Figure 119

Thyroid Factor

The Natural Thyroid Diet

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Diagnostic criteria for the syndrome of inappropriate antidiuretic hormone secretion (SIADH). Clinically, SIADH is characterized by a decrease in the effective extracellular fluid osmolality, with inappropriately concentrated urine. Patients with SIADH are clinically euvolemic and are consuming normal amounts of sodium and water (H2O). They have elevated urinary sodium excretion. In the evaluation of these patients, it is important to exclude adrenal, thyroid, pituitary, and renal disease and diuretic use. Patients with clinically suspected SIADH can be tested with a water load. Upon administration of 20 mL/kg of H2O, patients with SIADH are unable to excrete 90% of the H2O load and are unable to dilute their urine to an osmolality less than 100 mOsm/kg [15]. (Modified from Verbalis [15]; with permission.)

Essential

Decreased extracellular fluid effective osmolality (< 270 mOsm/kg H2O)

Inappropriate urinary concentration (> 100 mOsm/kg H2O)

Clinical euvolemia

Elevated urinary sodium concentration (U[Na]), with normal salt and H2O intake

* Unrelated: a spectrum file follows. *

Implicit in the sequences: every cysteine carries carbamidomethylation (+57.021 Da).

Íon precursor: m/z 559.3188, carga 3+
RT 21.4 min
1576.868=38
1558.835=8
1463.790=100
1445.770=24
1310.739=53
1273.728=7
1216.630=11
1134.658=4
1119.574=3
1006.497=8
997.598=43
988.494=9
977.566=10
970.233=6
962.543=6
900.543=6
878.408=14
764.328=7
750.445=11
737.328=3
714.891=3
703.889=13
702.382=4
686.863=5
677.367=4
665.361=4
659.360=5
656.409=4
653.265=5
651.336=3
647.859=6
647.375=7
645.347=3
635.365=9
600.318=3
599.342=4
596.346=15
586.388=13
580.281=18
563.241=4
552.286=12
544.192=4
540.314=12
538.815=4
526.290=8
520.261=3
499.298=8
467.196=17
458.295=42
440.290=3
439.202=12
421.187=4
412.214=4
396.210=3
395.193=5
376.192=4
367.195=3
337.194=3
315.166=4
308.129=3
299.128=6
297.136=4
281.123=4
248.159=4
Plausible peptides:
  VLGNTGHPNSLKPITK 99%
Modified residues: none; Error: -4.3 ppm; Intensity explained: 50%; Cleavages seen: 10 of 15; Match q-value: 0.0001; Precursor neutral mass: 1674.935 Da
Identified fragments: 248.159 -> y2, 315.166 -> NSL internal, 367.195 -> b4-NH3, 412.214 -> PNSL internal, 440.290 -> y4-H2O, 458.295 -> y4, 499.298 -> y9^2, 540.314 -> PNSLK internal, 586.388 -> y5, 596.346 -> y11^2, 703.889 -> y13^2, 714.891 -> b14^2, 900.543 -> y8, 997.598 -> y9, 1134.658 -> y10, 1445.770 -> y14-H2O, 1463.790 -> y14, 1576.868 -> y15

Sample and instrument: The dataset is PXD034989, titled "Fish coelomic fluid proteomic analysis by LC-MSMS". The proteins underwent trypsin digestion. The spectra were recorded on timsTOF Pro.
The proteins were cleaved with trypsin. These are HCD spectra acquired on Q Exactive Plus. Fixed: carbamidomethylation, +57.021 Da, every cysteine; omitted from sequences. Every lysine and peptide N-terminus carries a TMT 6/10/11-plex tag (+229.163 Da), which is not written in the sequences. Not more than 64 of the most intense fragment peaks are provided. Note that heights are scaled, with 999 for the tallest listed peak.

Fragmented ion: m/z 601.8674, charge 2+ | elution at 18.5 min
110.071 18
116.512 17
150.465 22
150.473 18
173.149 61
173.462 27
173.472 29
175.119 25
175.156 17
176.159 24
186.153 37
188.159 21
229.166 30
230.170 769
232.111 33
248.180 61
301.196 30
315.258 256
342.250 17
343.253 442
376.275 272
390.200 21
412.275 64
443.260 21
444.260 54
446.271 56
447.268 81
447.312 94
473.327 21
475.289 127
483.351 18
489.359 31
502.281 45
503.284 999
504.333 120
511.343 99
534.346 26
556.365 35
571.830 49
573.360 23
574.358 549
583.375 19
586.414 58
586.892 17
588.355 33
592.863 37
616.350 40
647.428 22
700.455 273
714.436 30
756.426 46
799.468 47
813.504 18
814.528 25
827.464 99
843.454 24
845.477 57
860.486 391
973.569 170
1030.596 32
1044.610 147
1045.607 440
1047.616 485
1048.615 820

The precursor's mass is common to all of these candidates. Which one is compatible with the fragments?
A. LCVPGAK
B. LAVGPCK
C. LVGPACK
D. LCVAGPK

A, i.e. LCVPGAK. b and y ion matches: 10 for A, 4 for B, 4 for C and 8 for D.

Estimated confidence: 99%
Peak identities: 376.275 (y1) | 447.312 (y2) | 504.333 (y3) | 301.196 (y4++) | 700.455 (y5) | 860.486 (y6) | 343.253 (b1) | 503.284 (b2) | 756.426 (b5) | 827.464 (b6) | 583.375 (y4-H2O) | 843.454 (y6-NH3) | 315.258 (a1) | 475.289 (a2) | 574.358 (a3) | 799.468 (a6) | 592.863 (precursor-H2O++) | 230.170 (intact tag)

Absence of adrenal, thyroid, pituitary, or renal insufficiency or diuretic use

Supplemental

Abnormal H2O load test (inability to excrete at least 90% of a 20-mL/kg H2O load in 4 hrs or failure to dilute urinary osmolality to < 100 mOsm/kg)

Plasma antidiuretic hormone level inappropriately elevated relative to plasma osmolality

No significant correction of plasma sodium with volume expansion, but improvement after fluid restriction

Central Nervous System

Gastrointestinal System

Mild

Anorexia

Apathy

Nausea

Headache

Vomiting

Lethargy Moderate Agitation Ataxia

Musculoskeletal System

Cramps

Diminished deep tendon reflexes

Confusion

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